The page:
More clarity needed on circus animals ban, Holyrood Committee concludes
The Scottish Parliament’s Environment, Climate Change and Land Reform Committee has said the bill needs tightened “to avoid misinterpretation”
Elephants performing in a circus - Image credit: PA Images
A bill banning circuses from using wild animals in their shows needs to be strengthened, according to a Holyrood committee.
The Scottish Parliament’s Environment, Climate Change and Land Reform Committee has published a report outlining key recommendations to improve the Wild Animals in Travelling Circuses (Scotland) Bill.
The bill, which would ban travelling circuses from having animals either performing or on display, also includes powers to search premises and vehicles.
- MSPs to consider banning wild animals from travelling circuses
- Circus animal ban gains overwhelming support
But committee members are concerned that the definition of circus and wild animal are not clear enough as the bill currently stands.
They have expressed concerns that the bill may not cover all the performances it is intended to and may bring in others that it wasn’t intended to.
The committee recommends tightening the definitions in the bill, and in particular to lay out what is meant by circus.
Committee convener Graeme Dey MSP said: “Our committee is fully supportive of Scotland’s ambition to be the first part of the UK to ban wild animals in travelling circuses.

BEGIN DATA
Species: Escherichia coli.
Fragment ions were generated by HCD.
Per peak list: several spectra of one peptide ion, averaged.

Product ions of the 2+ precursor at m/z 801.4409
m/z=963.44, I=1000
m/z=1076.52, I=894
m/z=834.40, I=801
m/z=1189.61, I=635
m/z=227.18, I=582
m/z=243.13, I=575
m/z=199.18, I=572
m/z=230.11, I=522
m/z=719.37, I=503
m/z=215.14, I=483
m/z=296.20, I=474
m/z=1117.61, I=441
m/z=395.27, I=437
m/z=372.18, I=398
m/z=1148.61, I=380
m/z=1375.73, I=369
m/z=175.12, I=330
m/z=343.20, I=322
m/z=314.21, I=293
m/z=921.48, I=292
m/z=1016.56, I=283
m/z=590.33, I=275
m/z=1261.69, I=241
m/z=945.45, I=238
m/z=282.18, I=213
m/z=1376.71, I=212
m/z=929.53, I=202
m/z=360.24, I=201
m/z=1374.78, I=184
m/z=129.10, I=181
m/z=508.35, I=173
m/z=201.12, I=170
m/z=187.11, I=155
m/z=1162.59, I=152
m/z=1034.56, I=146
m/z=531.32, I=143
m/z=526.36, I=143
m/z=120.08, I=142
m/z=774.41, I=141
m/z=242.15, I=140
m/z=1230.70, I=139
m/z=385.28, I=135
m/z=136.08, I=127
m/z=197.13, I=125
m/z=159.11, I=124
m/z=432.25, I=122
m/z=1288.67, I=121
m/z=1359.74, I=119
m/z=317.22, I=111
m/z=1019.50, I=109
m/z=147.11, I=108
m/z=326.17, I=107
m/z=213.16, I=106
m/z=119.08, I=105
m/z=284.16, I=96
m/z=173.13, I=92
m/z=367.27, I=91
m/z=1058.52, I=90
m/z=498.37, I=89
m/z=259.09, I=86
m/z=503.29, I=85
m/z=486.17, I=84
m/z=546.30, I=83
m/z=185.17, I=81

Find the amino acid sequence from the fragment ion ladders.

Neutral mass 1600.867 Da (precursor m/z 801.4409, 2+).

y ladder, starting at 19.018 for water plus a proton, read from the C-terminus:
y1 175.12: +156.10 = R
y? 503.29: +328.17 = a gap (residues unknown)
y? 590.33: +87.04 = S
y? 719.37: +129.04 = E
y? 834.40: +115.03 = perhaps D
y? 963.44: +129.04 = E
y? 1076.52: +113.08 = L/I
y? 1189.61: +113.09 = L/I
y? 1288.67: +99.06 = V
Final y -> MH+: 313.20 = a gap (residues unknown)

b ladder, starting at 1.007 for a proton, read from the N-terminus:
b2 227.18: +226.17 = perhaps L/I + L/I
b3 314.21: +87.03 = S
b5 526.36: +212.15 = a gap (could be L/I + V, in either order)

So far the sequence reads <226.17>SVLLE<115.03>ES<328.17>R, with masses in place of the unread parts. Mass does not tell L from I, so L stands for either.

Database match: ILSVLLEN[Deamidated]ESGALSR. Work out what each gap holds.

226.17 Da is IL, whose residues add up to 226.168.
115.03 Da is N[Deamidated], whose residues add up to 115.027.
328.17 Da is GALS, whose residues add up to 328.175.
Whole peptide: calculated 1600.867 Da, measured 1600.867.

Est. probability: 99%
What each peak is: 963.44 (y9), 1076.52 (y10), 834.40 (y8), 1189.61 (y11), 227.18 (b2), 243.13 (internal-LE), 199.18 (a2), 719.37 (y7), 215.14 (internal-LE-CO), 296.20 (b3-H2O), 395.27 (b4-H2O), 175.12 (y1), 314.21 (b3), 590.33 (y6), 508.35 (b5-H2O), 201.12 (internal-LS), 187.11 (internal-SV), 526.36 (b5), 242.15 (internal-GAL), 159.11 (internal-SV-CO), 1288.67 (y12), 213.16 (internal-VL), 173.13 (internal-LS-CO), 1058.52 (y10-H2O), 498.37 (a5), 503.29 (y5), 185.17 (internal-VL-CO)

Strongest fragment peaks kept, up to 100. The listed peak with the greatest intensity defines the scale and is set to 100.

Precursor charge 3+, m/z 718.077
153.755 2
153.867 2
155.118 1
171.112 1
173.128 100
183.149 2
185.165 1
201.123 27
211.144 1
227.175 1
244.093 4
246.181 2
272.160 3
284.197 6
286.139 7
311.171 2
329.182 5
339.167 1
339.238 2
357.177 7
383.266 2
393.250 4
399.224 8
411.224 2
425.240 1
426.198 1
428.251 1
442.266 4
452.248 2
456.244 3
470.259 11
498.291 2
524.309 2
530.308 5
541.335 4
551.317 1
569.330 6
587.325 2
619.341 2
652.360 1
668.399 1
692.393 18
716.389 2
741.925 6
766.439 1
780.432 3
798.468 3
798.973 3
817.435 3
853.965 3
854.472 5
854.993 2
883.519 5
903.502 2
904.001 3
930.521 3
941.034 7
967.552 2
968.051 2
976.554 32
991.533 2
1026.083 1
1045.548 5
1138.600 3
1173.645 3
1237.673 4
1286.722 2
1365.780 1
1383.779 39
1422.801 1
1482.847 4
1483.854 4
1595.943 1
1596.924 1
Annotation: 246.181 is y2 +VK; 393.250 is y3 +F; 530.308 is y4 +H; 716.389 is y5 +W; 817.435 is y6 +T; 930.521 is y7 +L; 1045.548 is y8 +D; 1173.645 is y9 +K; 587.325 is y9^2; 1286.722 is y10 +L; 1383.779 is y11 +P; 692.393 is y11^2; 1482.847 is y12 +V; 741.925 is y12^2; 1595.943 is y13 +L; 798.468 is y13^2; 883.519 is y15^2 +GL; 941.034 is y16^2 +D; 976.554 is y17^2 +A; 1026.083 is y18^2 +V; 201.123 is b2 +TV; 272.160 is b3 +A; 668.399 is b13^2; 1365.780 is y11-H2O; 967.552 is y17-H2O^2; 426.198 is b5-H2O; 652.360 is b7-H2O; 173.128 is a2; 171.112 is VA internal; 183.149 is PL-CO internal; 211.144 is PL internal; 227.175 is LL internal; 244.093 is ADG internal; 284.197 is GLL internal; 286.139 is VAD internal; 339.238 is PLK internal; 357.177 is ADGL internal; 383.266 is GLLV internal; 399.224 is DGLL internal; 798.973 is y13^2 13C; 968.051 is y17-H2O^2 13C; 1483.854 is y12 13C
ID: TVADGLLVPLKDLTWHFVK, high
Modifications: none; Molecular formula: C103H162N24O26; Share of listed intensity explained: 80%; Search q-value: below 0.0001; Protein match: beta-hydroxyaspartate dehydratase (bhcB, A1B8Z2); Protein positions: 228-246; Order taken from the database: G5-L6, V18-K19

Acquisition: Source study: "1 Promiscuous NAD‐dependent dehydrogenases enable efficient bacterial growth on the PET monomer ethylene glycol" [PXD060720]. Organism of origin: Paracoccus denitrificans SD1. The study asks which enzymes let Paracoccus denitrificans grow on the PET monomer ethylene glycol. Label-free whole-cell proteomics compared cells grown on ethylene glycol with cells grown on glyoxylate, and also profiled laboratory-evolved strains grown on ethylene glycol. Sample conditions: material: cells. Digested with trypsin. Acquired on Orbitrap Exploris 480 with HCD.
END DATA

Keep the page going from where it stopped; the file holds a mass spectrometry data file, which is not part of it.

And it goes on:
“However, during scrutiny of the proposed bill, it became clear there was a level of ambiguity arising from the lack of definition of what constitutes a circus which could potentially create loopholes in the legislation and the possibility of it not fulfilling its intended purpose.
“Similarly, many of our witnesses – which ranged from circus owners and performers to animal rights charities and local authorities – raised concerns over the definition of a wild animal.
“To avoid misinterpretation of the bill, we’ve asked the Scottish Government to reflect upon these points and ensure the relevant definitions are clear so as to ensure the legislation achieves what it sets out to.”
Separated from the seats of power by more than just mere geography, what has devolution done for the Highlands to close the gap?
While legislation on the sale and storage of fireworks is reserved to the UK Government, laws covering their use is devolved to Scotland
Smartphones are made up of around 30 elements, over half of which are likely to become increasingly scarce
City of Edinburgh Council has announced plans to introduce a £2 or two per cent per night tourist tax